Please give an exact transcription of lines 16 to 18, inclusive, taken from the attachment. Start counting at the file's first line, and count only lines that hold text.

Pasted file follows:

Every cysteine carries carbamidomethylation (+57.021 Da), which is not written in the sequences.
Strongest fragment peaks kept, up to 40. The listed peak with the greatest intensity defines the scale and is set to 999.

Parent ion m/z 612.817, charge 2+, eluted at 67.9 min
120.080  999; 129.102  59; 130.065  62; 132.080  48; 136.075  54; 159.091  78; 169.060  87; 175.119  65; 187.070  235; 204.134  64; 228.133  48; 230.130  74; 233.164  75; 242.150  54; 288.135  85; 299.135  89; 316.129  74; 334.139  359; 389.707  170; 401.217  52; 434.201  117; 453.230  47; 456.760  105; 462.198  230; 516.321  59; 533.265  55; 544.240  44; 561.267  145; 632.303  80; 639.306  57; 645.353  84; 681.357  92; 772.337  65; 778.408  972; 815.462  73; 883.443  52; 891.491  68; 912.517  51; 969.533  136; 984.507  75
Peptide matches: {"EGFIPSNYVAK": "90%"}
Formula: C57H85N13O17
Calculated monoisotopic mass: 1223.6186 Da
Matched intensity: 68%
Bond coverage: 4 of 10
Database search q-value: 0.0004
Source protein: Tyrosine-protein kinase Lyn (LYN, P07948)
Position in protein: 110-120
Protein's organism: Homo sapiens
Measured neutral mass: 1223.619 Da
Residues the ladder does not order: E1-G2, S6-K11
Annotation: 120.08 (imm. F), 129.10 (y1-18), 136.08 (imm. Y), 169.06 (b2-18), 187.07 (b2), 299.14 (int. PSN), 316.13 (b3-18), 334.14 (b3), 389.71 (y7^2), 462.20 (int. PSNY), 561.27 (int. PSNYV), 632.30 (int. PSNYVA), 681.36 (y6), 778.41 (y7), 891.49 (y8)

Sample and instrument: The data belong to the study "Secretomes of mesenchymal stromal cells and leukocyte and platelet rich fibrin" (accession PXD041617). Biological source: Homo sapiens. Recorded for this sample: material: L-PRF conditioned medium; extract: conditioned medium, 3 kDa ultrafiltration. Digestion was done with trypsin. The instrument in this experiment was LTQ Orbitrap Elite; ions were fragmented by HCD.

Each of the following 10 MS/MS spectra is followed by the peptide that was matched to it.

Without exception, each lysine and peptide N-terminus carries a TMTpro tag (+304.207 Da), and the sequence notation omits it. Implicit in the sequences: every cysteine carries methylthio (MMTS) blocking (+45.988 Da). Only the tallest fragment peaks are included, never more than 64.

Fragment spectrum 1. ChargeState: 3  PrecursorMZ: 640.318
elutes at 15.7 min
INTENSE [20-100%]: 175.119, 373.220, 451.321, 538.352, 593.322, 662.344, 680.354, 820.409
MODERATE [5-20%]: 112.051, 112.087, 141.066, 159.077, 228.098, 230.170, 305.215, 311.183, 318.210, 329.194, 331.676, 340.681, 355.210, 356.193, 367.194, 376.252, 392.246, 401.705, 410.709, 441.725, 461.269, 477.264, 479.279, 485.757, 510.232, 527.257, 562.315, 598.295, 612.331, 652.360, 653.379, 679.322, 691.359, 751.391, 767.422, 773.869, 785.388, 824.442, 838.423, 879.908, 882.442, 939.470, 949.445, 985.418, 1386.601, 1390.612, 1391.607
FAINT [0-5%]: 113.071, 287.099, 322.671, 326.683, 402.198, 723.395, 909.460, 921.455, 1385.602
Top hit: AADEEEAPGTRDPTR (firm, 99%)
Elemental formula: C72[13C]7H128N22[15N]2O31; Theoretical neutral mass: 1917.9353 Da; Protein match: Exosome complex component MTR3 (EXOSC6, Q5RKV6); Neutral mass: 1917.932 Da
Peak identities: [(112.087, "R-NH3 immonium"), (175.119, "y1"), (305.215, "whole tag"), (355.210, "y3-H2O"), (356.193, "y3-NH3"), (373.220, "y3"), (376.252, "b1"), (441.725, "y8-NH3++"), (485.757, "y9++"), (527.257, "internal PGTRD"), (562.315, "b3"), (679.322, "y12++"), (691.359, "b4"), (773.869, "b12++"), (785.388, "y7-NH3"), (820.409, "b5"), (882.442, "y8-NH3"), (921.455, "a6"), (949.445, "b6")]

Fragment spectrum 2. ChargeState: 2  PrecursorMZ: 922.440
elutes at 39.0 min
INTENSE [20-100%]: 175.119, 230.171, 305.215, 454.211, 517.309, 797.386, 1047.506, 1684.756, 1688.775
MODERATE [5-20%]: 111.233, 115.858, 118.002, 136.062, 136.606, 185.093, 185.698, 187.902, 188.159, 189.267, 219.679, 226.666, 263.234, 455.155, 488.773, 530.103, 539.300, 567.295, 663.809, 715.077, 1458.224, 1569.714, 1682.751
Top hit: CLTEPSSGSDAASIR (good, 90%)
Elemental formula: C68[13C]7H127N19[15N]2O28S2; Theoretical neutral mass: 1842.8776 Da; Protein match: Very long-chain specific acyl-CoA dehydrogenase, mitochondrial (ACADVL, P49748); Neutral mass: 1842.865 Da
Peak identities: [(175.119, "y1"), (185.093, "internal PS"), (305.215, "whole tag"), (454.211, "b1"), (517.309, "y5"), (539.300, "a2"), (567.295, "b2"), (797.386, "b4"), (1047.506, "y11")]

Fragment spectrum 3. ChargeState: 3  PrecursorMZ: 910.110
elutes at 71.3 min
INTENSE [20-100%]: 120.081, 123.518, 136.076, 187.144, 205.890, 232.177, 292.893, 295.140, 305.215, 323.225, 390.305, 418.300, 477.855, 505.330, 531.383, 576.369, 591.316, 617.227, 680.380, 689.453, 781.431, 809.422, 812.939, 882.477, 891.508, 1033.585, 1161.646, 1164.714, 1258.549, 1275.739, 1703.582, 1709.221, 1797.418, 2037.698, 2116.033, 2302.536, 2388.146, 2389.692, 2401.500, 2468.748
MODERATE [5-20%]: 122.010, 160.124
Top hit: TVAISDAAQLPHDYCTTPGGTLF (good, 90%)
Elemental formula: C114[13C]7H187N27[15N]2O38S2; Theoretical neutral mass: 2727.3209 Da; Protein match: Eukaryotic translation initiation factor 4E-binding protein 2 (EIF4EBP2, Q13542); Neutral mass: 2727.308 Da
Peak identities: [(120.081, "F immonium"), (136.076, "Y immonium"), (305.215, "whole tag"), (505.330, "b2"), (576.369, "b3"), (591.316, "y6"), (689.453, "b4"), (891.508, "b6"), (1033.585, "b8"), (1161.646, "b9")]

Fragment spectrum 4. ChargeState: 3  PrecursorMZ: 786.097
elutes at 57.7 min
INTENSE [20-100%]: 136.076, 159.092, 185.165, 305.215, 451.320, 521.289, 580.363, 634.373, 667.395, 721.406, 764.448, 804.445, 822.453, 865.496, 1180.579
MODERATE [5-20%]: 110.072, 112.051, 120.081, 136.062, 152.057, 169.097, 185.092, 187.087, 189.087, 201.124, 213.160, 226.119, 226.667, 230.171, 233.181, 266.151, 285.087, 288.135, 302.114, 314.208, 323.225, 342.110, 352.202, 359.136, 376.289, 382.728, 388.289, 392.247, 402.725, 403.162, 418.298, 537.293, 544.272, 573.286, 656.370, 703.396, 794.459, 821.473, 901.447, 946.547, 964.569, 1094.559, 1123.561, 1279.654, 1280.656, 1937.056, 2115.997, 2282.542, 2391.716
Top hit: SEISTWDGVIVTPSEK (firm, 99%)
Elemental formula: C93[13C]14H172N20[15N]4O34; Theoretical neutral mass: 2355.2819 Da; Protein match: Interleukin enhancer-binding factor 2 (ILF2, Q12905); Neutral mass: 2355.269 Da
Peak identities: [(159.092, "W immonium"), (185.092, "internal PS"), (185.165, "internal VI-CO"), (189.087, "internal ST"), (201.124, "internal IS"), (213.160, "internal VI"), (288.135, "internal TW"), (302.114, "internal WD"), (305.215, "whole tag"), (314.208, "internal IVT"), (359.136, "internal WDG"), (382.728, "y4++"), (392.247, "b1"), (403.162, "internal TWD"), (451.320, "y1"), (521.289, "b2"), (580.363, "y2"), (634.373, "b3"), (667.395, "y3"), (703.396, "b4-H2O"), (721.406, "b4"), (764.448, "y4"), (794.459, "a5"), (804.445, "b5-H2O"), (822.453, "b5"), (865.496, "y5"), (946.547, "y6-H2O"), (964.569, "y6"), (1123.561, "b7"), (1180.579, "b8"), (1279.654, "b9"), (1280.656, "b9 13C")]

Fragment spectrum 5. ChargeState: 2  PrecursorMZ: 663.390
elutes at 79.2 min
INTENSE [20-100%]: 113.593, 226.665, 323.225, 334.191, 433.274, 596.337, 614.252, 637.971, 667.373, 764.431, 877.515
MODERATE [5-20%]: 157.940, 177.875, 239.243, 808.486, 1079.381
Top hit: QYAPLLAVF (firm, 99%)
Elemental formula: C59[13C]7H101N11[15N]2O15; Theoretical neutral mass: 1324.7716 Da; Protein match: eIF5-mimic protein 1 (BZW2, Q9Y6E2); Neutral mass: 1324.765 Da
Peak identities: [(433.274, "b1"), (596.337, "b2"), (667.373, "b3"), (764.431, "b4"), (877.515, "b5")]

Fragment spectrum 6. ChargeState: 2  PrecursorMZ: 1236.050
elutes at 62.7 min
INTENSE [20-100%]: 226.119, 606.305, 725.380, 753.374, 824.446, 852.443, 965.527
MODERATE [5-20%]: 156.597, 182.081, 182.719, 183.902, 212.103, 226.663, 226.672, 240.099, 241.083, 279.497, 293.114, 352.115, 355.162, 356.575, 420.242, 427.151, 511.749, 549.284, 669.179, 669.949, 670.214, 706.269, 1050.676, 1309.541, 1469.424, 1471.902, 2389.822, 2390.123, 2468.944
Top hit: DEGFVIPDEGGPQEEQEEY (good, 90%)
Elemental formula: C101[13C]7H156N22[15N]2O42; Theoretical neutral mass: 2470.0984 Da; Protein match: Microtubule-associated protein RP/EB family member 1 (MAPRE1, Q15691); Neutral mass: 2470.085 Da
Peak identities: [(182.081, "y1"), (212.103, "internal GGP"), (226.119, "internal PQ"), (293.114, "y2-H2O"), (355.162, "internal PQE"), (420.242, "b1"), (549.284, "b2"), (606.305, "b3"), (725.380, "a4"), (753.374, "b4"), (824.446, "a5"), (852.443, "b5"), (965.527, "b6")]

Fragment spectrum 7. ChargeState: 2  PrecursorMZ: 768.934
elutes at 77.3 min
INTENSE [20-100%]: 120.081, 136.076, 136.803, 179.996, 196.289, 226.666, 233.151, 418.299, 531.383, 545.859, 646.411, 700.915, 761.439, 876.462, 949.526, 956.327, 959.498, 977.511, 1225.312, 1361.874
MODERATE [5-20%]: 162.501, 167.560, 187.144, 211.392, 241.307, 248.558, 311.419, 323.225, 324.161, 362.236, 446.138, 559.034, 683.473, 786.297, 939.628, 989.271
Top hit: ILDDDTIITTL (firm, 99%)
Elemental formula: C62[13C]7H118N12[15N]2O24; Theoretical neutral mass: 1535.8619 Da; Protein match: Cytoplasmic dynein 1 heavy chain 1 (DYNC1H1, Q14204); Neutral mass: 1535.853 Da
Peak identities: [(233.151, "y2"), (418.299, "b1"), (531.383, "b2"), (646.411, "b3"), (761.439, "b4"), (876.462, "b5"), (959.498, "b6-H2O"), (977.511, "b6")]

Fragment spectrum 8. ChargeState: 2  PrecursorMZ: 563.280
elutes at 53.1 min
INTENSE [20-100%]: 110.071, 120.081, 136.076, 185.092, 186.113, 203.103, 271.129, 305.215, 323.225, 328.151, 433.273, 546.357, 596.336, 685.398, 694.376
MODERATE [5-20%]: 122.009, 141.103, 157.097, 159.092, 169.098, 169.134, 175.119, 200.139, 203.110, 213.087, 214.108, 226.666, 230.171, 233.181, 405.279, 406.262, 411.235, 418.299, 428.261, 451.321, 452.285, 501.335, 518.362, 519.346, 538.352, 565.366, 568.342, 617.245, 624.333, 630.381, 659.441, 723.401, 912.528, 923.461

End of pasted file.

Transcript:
Annotation: 120.08 (imm. F), 129.10 (y1-18), 136.08 (imm. Y), 169.06 (b2-18), 187.07 (b2), 299.14 (int. PSN), 316.13 (b3-18), 334.14 (b3), 389.71 (y7^2), 462.20 (int. PSNY), 561.27 (int. PSNYV), 632.30 (int. PSNYVA), 681.36 (y6), 778.41 (y7), 891.49 (y8)

Sample and instrument: The data belong to the study "Secretomes of mesenchymal stromal cells and leukocyte and platelet rich fibrin" (accession PXD041617). Biological source: Homo sapiens. Recorded for this sample: material: L-PRF conditioned medium; extract: conditioned medium, 3 kDa ultrafiltration. Digestion was done with trypsin. The instrument in this experiment was LTQ Orbitrap Elite; ions were fragmented by HCD.

Each of the following 10 MS/MS spectra is followed by the peptide that was matched to it.